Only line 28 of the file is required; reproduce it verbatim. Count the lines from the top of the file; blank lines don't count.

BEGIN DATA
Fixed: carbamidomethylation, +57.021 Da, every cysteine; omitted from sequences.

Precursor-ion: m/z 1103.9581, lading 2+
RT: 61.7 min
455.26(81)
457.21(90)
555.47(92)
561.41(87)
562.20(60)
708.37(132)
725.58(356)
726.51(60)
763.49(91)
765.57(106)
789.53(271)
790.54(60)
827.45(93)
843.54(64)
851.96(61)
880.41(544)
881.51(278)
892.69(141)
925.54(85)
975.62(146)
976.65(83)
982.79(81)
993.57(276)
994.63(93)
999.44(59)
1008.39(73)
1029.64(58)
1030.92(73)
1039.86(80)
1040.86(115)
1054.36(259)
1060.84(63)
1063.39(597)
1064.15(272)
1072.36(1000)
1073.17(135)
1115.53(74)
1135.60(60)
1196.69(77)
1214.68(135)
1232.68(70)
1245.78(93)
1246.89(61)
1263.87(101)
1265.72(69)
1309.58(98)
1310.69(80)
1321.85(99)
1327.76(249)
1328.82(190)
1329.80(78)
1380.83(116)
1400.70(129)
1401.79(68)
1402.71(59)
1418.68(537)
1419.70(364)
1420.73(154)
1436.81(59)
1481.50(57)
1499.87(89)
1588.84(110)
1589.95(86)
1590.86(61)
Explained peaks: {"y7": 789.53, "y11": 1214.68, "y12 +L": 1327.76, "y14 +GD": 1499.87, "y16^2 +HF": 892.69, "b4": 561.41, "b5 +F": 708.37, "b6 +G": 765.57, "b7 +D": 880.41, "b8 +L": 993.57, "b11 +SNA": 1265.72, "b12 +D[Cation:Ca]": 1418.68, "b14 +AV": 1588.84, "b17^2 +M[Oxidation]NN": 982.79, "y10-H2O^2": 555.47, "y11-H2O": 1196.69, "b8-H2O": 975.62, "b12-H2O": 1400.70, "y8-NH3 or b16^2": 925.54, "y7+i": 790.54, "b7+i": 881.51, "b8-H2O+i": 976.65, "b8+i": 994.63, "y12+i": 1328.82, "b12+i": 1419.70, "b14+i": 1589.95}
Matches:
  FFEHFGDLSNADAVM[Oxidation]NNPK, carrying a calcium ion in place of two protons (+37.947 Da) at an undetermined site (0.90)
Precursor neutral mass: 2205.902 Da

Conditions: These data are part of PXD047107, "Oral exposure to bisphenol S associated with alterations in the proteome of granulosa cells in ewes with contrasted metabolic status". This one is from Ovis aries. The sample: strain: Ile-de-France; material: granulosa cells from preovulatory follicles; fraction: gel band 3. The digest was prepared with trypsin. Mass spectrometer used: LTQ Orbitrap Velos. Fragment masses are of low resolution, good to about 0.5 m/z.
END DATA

999.44(59)